Letter to the Editor | Football provides life lessons on and off the field

We write regarding the recent news that the Piedmont High School Football program faces an uncertain future. Upon hearing such news, we felt the need to speak out and advocate for a program that shaped not only our time at Piedmont High School, but our development as young adults. Without question, our time spent on Witter Field will influence the rest of our lives.

From a basic standpoint, the football program provides incredible social benefits for students at Piedmont High School. Students form close friendships with others with whom they might not otherwise come in contact. On the field, all players are equal and working towards a goal, regardless of background or friendships outside of the field. The team also provides the opportunity to form friendships across different grades. Not only were we the beneficiaries of mentorship, but we were able to reciprocate as we grew older, forming positive relationships with younger teammates.

The Football Program also provides a fantastic opportunity to develop healthy habits and discipline. For many of us, joining the football team was our first real introduction to working out in a gym or a weight room. Not only did we learn how to physically engage in this activity, but we learned the value and importance of working hard and setting goals. This exposure taught a love for exercise and being fit that many former players have carried into their present lives, helping them to become healthy and productive adults. Additionally, football provides a release of tension from schoolwork and other stresses and serves as a structured and productive use of free time. Many players see an improvement in grades in-season, between the positive effect of physical activity and added structure and discipline in their lives. 

Without question, our time spent on Witter Field will influence the rest of our lives.

Finally, the Piedmont Football Program serves as a tremendous way to teach and learn life lessons, ranging from the value of hard work to the importance of quite literally picking oneself up after being knocked down. Football is a special sport in which the actions of every individual matter, and players learn the value of contributing to a team effort and embracing one’s role, whatever it may be. There is also the opportunity for leadership, in both formal and informal positions, and players spend many hours around coaches, many of whom become role models in their lives. In some cases, football even serves as an avenue through which students are able to attend college, directly shaping their lives.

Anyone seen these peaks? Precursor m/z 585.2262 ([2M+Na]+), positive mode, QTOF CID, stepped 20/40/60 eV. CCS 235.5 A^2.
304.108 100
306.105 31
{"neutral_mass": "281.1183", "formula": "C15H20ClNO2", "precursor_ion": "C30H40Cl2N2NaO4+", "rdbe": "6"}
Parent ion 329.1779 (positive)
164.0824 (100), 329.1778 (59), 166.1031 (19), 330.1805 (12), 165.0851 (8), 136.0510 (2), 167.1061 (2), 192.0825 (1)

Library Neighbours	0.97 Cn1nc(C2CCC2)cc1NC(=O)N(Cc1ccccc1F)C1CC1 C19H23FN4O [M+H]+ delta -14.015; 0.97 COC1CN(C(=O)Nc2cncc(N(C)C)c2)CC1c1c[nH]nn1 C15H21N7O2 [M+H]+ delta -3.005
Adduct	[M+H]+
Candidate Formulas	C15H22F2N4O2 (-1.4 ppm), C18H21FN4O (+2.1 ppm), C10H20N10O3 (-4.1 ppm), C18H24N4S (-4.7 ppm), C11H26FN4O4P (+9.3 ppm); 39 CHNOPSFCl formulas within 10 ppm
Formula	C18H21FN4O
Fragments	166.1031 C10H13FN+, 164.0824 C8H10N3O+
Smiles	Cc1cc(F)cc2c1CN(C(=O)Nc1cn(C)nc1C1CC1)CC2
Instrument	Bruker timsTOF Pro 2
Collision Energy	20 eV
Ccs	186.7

In conclusion, we are certain our lives would be drastically different without the Piedmont High School Football team. Not only did it improve our high school experience, but through the sport and our team, we learned numerous life lessons. We hope this letter will spark discussion in our community and will lead to reconsidering the potential termination of the Piedmont High School Football Program.

On behalf of former, present, and future Piedmont High School football players,

Jack Elvekrog, Hunter Settlemier, and Marshall Petty 
Football Captains, Class of 2019

3 thoughts on “Letter to the Editor | Football provides life lessons on and off the field

  1. TBI and less serious injuries taint football in California, and most likely have led to declining enrollment. Across the board football programs in the golden state have seen a decline according to NCS numbers. I think athletics for both boys and girls is huge, I think all team sports have a social aspect, a work hard aspect and teach a litany of life lessons including perseverance. Football athletes have been successful in sprints, hurdles and throwing on track and field teams. They have shown up as baseball players in the spring and as well as LAX players. Maybe we need to expose some of these football players to other sports so they can continue to be part of team sports at PHS, even if football isn’t on the agenda?

  2. Speaking as a parent of the football program – my son Myles Smith class of 2019 loved being a part of a team – to this day he talks about it. It pretty much saved my son from getting in trouble, getting sidetracked and it taught him how to be a team player and a handful of life lessons that he’s carried into college. Taking a program away like this can be seriously detrimental for kids.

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